Influencer Marketing Trends You Should Stop Following

The influencer marketing trends and gurus have already spoken and there are tons of ultimate guides about what brands will focus on. Despite this, we slightly doubt you already gave up on old fashioned techniques.

So, here is what you should get over when building your influencer marketing plans:

  1. The Number of Influencers, Bigger Is Not Better
  2. Avoid Short-term Relationship, Even One Night Stands
  3. Stop Doing One Piece of Content per One Channel
  4. Give up on Control Freak Attitude
  5. Don’t Keep the “Sponsored” Label Undercover

Every year we are going through Paris Fashion Week where the newest trends and styles are revealed for the season that is coming. Do you follow it? Let us summarize it for you.

This fashion event of international fame serves the purpose of the biggest fashion designers, brands or houses like Dior or Chanel to expose their most marvelous articles that people would definitely like and buy. The reality seems that each of these fashion providers tries to be more extravagant and original than the other and altogether just dictates what is going to be trendy.


Unlike in fashion, influencer marketing trends are dictated absolutely by the audience. And even upcoming trends predicted by the most talented marketers are based on the data management of customer behavior. “Oldy but goldy” you might say!

The Reason to Give Up on Old Fashioned Techniques

The influencer marketing industry has become a mature niche that has its stable place in the budgets and in the return on investment growth. The efficiency of associating your brand with an influencer and their audience has been proven.

A comparison of annual reports from Influencer Marketing Hub [2019 and 2017]  clearly exemplifies this phenomenon by the simple fact that +320 new platforms and influencer marketing agencies have appeared in the last 12 month.

Engagement between users and brands on Instagram is 10 times greater than it is on Facebook, 54 times greater than it is on Pinterest, and 84 times greater than it is on Twitter, according to. The same research shows that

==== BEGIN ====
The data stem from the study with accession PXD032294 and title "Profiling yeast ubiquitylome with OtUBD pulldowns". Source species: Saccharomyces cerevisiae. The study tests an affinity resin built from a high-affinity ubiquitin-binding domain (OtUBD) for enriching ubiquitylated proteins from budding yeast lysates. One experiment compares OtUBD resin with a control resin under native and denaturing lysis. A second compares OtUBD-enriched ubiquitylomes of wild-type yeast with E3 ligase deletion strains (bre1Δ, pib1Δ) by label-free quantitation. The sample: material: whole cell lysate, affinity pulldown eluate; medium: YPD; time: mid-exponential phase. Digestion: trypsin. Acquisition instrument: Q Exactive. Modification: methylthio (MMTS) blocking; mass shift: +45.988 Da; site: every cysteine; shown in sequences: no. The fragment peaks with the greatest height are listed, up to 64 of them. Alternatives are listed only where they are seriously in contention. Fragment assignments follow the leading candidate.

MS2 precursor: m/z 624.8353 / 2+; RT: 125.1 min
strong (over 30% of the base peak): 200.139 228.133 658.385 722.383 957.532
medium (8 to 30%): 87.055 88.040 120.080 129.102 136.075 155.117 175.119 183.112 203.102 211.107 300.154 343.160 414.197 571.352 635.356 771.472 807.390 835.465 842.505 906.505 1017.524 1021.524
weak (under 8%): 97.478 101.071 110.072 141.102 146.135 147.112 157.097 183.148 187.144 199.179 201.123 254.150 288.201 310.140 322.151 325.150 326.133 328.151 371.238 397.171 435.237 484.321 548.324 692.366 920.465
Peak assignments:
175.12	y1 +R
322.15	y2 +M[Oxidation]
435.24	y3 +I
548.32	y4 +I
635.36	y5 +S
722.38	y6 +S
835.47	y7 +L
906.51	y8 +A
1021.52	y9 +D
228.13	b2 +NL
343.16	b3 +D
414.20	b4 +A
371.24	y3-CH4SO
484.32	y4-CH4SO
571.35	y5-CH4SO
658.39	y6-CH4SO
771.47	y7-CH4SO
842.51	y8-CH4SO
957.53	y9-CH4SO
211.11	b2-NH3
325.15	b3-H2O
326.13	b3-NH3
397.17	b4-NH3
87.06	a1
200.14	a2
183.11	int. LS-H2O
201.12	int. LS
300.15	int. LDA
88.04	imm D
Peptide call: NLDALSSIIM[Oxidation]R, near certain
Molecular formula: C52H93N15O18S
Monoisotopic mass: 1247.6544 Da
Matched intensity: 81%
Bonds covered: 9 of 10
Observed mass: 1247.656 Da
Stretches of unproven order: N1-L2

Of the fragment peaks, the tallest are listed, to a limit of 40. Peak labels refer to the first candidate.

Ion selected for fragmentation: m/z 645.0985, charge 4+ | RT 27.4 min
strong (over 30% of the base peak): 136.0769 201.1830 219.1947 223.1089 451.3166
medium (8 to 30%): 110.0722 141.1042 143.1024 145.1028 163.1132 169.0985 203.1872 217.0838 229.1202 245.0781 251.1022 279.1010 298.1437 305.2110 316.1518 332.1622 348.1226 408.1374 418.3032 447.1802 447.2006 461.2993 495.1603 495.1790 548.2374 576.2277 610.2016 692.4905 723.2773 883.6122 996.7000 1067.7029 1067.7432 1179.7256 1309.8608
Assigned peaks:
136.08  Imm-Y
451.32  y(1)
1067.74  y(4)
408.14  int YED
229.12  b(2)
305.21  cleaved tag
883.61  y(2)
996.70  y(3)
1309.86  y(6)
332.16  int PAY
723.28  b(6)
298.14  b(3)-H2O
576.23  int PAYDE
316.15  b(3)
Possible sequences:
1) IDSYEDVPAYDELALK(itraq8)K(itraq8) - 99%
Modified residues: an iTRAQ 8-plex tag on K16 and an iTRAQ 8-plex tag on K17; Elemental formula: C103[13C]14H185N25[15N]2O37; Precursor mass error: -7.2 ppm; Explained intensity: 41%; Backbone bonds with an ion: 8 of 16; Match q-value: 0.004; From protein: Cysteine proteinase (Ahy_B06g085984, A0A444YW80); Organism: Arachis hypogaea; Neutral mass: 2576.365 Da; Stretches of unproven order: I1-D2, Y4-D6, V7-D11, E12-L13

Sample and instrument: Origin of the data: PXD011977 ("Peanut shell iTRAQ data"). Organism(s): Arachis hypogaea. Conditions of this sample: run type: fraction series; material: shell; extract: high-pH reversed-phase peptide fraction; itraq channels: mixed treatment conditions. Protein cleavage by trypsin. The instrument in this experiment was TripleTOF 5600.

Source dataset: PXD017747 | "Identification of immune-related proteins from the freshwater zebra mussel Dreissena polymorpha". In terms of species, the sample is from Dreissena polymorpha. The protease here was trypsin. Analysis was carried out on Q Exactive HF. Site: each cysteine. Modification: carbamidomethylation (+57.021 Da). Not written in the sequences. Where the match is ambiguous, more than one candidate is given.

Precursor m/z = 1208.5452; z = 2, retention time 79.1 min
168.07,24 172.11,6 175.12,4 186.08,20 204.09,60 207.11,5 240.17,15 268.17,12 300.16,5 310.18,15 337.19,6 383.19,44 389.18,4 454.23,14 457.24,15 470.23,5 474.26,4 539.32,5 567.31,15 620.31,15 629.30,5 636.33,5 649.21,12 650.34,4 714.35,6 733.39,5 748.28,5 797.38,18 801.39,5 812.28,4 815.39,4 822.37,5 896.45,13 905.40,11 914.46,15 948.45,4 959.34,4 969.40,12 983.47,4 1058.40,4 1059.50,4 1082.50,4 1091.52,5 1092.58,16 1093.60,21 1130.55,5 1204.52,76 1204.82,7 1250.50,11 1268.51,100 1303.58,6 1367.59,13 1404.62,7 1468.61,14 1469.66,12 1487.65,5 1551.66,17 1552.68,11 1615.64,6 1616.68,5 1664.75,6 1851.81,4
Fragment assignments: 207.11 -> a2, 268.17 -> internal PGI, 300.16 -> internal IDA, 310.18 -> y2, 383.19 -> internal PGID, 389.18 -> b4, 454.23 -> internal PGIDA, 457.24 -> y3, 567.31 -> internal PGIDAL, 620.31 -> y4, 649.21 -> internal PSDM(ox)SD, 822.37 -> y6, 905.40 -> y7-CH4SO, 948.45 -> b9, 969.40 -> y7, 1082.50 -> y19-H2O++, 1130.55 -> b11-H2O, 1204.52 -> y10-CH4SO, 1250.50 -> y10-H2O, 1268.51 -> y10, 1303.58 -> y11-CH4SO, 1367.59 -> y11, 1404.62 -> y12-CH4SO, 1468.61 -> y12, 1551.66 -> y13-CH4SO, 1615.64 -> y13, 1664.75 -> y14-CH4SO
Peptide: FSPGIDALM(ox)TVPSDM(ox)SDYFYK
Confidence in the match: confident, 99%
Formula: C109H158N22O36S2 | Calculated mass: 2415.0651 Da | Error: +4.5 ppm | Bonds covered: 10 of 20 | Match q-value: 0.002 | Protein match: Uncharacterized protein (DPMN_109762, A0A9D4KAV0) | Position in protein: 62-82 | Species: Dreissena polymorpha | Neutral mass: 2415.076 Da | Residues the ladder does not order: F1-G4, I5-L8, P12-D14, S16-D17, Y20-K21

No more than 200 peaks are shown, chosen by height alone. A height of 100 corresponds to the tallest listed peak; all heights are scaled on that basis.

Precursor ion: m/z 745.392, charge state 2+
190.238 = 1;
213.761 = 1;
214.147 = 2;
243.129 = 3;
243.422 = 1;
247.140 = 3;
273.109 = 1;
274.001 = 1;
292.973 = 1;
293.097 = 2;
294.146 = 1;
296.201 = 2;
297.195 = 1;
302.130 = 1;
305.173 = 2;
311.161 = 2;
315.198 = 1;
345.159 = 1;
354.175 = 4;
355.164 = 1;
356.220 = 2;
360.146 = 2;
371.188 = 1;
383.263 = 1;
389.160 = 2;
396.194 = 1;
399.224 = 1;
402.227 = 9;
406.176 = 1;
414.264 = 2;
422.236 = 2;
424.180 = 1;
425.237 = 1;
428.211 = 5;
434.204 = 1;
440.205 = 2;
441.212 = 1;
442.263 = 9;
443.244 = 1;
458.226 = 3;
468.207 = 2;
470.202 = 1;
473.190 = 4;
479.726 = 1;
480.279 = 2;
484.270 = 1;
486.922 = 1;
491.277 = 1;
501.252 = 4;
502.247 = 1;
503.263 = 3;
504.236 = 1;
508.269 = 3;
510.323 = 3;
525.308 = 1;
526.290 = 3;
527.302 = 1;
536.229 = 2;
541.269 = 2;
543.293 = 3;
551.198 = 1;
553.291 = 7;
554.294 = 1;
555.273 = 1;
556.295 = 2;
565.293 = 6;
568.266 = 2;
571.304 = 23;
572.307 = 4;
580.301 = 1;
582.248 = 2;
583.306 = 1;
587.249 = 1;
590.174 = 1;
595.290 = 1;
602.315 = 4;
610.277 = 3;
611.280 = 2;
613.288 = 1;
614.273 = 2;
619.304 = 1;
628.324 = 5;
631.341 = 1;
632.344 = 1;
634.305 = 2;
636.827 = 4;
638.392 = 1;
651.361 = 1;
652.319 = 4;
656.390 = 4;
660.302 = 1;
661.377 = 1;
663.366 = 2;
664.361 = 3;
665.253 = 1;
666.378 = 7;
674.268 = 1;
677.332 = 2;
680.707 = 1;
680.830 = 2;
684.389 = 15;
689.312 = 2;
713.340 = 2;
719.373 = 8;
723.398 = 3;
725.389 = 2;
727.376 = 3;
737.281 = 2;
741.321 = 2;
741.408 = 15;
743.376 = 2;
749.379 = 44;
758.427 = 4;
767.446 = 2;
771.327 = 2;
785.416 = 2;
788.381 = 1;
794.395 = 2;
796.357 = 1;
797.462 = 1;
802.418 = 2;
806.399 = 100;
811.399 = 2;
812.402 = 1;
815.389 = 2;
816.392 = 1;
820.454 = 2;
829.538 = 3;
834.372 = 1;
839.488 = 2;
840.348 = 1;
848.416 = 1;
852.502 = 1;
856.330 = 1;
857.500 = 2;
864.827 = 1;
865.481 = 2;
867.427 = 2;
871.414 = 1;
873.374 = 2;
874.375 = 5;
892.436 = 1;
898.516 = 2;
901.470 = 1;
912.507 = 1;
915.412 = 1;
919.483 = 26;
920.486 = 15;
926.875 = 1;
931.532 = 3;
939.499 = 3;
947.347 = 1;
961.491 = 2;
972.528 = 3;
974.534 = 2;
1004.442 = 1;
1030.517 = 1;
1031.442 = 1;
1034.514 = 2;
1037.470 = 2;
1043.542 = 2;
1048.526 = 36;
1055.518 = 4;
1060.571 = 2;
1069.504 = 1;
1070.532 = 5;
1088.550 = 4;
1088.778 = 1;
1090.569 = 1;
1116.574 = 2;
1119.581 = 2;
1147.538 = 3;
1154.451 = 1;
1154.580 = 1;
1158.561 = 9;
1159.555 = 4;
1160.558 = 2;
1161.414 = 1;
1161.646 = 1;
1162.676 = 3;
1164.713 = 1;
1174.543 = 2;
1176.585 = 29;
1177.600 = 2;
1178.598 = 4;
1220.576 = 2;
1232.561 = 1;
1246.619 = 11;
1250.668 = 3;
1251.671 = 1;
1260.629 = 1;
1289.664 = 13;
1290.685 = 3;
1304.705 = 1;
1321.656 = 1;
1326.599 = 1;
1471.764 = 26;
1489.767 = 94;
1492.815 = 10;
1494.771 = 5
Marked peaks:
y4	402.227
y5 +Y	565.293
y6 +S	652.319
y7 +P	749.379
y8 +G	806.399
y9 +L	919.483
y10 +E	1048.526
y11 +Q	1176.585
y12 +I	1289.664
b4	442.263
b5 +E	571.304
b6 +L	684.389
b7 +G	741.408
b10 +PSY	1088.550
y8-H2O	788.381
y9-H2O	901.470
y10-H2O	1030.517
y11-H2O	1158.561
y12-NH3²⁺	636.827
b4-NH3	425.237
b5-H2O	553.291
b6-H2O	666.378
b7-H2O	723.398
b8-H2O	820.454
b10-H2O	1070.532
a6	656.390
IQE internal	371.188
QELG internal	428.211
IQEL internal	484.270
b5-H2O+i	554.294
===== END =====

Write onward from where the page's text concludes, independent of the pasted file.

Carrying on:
A well-designed influencer marketing program can bring you 8$ return on each $ invested. Digitalization has almost an instant influence on customer behavior.

  • Only in 2018, Instagram reached its 1 billion users (according to Influencer Marketing Hub).
  • Mobile traffic accounts for 52.2 percent of Internet traffic in 2018 — compared to 50.3 percent in 2017 (statistics provided by  Hosting Facts).
  • If content is the king than video marketing is definitely its crown. Cisco projects that global internet traffic from video content will make up 82% of all consumer internet traffic by 2021.
  • And the amount of content is so diverse that people want an extremely authentic and personalized experience when a content marketer now has only 2.7 seconds to capture an audience. (MarketingMag)
  • 83% of people say Instagram helps them discover new products and services. 81% say the platform helps them research products and services, and 80% say it helps them decide whether to make a purchase. (BuildThis)
  • Engagement between users and brands on Instagram is 10 times greater than it is on Facebook, 54 times greater than it is on Pinterest, and 84 times greater than it is on Twitter. (BuildThis)

It is obvious that in digital marketing you need to adapt your techniques and attitude to new changes.

To get over those untrendy influencer marketing techniques we have to understand why they don’t work anymore and what the alternative is.

1. The Number of Influencers, Bigger Is Not  Better

With the rise of social media, more and more individuals have got the courage to express themselves, share with others and build communities around themselves. Therefore, a bigger number of followers on social media reflects an influencer’s power of connecting within an audience and to make them invest their time in following them.

  • Mega-influencers – social celebrities that have more than 1 million followers.
  • Macro-influencers – influencers with between 100,000 and 1 million followers
  • Micro-influencers – someone who has between 1,000 and 100,000 followers.